Digital Notebooks for Enhanced Accessibility to Scientific Research
An application that uses optical character recognition to create an editable copy of a physical or digital paper to help researchers continually improve upon a paper’s accessibility by providing them with the tools to make sketches, expound upon text and jot down their insights.
Researchers often make notes on the papers they read only to have them usually discarded later on with no real means of centralising their insights for other researchers to gain deeper understanding from which in turn hinders the levels of productivity when reviewing the literature.
The scope of this project is to create an open-source platform that will enable researchers to better annotate and organise their notes and insights through a collaborative, centralised platform. The platform uses optical character recognition to create an editable copy of a physical or digital paper: making the process of discovery more amenable by providing the researcher with the tools to elucidate understanding by sketching diagrams and explicating sections of a given article with comments and examples to further highlight applications. The users’ comments/sketches would be viewable by other users’ of the application (after a vetting process) for further scrutiny.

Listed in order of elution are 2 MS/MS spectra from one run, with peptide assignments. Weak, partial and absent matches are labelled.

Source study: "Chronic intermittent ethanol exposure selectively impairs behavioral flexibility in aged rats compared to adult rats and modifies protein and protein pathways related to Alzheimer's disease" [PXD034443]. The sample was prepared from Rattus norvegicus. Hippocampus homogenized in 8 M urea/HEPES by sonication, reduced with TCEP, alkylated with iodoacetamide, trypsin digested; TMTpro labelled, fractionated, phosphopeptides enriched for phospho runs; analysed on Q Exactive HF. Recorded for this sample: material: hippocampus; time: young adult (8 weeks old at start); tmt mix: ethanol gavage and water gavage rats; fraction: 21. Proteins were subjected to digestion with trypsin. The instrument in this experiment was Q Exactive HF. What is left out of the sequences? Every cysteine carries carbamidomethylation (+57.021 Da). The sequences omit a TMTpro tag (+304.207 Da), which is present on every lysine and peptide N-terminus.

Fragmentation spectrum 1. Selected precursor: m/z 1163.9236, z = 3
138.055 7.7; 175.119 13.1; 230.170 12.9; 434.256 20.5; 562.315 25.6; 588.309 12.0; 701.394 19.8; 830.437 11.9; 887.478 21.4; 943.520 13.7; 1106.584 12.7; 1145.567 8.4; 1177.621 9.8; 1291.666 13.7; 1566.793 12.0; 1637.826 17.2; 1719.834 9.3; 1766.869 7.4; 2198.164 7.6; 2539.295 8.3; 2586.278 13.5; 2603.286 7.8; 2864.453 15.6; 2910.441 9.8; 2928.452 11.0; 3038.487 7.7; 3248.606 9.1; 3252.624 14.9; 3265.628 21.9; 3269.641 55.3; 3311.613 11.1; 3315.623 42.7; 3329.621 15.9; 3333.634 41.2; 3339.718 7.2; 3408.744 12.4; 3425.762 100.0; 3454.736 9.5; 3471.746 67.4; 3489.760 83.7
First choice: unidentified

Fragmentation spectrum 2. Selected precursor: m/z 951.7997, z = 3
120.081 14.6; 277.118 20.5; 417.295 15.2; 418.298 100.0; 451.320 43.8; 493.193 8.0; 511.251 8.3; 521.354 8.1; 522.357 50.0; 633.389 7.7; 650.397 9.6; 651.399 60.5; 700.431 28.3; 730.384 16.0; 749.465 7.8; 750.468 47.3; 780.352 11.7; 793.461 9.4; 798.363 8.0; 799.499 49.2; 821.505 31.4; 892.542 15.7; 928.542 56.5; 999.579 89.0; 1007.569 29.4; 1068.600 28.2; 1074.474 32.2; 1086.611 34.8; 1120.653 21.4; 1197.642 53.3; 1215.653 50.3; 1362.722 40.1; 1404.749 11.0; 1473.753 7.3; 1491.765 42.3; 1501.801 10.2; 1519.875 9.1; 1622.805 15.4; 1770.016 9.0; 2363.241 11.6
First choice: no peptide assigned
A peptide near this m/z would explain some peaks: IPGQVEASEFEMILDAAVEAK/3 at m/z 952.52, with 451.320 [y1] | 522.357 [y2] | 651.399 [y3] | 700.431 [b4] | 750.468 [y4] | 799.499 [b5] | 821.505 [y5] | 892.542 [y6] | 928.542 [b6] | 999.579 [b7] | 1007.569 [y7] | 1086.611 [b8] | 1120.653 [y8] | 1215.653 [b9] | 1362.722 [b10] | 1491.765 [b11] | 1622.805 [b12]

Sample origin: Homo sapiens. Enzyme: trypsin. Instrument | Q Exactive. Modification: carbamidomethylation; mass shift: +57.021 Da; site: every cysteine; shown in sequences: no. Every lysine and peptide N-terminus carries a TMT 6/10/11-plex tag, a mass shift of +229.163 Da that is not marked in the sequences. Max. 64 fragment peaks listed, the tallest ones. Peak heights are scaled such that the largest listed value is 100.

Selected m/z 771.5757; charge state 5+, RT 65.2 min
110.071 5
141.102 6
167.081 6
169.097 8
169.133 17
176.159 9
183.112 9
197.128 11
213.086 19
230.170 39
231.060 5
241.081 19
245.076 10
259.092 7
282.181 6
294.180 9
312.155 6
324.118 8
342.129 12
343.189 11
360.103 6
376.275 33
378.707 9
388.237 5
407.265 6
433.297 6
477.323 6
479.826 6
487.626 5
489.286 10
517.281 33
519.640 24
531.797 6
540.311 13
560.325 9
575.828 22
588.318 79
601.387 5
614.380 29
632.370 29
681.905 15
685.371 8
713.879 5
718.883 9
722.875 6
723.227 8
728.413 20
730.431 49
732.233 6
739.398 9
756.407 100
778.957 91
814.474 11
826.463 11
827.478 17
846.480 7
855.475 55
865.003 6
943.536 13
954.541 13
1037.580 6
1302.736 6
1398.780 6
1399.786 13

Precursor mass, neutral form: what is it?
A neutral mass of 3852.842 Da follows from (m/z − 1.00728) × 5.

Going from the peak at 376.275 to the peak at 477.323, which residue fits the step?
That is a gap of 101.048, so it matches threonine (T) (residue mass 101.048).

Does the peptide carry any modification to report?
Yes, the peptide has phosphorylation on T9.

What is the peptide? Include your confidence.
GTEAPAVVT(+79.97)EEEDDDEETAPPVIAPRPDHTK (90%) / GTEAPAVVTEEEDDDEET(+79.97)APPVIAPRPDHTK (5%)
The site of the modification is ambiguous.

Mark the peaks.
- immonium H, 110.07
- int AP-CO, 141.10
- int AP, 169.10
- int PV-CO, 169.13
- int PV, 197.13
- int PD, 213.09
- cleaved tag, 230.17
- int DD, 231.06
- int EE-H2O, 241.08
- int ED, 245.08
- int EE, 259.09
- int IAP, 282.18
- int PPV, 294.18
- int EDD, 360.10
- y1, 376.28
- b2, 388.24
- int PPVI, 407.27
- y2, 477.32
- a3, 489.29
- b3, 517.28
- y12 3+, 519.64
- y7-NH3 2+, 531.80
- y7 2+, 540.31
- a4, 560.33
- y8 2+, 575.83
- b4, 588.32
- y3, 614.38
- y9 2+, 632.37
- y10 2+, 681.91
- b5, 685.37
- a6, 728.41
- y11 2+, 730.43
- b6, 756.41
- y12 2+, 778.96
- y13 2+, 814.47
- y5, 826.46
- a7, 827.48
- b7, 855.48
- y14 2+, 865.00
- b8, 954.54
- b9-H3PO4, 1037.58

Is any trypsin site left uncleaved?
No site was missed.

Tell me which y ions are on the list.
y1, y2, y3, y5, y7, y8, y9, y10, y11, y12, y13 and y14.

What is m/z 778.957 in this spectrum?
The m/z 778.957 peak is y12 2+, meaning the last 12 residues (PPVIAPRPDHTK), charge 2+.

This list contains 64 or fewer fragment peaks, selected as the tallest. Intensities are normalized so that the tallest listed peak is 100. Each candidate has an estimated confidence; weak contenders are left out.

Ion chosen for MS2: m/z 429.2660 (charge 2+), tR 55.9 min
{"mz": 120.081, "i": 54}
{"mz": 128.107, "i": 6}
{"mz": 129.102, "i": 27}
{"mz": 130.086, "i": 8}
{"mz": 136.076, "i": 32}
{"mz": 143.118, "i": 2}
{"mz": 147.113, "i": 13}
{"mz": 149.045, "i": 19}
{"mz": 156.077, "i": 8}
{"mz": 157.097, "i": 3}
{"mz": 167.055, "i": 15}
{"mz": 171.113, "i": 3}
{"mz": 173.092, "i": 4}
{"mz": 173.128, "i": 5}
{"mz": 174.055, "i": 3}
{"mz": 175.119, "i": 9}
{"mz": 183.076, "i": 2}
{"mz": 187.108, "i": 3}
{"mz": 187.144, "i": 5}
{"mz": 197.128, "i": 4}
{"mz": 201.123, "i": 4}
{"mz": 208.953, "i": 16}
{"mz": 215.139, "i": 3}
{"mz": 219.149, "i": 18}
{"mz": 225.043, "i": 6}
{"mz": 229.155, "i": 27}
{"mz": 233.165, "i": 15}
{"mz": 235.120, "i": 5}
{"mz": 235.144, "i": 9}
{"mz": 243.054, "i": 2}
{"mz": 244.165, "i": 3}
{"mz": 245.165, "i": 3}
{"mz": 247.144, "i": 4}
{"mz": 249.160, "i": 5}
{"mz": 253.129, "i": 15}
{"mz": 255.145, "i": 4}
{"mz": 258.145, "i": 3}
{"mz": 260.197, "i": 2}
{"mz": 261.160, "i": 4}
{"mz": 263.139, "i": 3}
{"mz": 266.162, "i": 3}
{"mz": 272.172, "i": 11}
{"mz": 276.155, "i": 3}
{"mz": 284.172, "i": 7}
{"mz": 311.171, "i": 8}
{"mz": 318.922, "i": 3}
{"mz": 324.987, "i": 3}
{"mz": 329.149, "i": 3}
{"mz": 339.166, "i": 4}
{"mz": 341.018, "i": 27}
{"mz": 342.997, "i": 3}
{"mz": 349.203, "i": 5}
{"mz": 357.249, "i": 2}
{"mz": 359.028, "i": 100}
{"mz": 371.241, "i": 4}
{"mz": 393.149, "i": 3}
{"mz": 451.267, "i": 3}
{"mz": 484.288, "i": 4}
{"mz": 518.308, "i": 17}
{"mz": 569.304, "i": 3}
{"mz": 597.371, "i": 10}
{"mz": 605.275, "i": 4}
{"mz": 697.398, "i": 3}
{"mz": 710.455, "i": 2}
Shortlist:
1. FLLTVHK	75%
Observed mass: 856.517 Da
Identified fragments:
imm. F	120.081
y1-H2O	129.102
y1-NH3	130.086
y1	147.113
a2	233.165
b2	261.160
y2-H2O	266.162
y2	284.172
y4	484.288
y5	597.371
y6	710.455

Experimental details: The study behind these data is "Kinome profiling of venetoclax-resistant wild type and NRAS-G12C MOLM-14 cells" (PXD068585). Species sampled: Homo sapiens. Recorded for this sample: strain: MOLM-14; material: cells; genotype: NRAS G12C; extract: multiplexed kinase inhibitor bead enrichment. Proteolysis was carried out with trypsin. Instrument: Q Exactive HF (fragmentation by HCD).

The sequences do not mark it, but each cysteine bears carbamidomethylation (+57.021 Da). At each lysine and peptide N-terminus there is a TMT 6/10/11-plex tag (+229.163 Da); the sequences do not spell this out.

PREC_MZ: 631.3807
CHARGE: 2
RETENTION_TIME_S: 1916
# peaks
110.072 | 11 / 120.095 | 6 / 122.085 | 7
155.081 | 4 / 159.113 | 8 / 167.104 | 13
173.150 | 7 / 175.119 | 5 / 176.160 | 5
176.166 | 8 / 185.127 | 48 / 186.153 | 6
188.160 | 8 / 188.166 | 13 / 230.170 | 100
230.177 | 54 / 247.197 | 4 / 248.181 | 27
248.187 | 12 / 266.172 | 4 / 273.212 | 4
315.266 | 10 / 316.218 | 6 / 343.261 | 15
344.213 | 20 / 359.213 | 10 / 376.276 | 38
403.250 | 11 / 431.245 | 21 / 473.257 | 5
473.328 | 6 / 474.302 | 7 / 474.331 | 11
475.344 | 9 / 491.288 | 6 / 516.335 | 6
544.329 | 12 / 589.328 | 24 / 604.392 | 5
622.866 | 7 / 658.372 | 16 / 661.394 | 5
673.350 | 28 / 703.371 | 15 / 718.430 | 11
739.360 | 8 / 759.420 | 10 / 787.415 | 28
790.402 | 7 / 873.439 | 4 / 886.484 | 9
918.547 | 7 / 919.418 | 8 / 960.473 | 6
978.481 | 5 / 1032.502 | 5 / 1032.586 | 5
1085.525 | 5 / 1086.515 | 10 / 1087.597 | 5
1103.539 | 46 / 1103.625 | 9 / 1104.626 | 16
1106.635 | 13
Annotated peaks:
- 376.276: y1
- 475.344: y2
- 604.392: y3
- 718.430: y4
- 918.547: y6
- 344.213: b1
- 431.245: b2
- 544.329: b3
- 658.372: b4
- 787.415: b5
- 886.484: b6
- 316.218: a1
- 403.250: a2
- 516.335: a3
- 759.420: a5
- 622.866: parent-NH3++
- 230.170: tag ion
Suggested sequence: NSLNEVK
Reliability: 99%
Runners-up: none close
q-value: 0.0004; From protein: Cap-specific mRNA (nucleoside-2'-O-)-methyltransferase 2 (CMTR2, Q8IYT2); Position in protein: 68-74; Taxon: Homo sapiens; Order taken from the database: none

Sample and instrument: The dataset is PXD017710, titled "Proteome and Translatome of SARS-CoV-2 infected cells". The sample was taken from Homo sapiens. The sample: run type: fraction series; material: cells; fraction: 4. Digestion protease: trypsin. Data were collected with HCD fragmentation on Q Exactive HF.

The platform would nudge users to continually improve upon an article’s accessibility in a synergistic way: users would be able to overcome hindrances, such as not being able to access definitions referenced from another paper because, say, it was stuck behind a paywall.
Moreover, this improves upon the communication of results in a way that can ultimately filter down to non-scientific audiences. By providing researchers with the tools for saving and expounding upon insights, that would have otherwise been discarded, opens up new vistas for science communication. We currently live in a time where issues, such as climate change and vaccines, are poorly understood. Partly, because we lack the tools and resources to make to compelling and convincing arguments to a wider audience. Thus, this platform would provide much needed guidance by gathering researchers to a central space and equipping them with the tools to better organise and disseminate their results in a way that is less prohibitive and more productive.
Image courtesy of Dominic Mills-Howell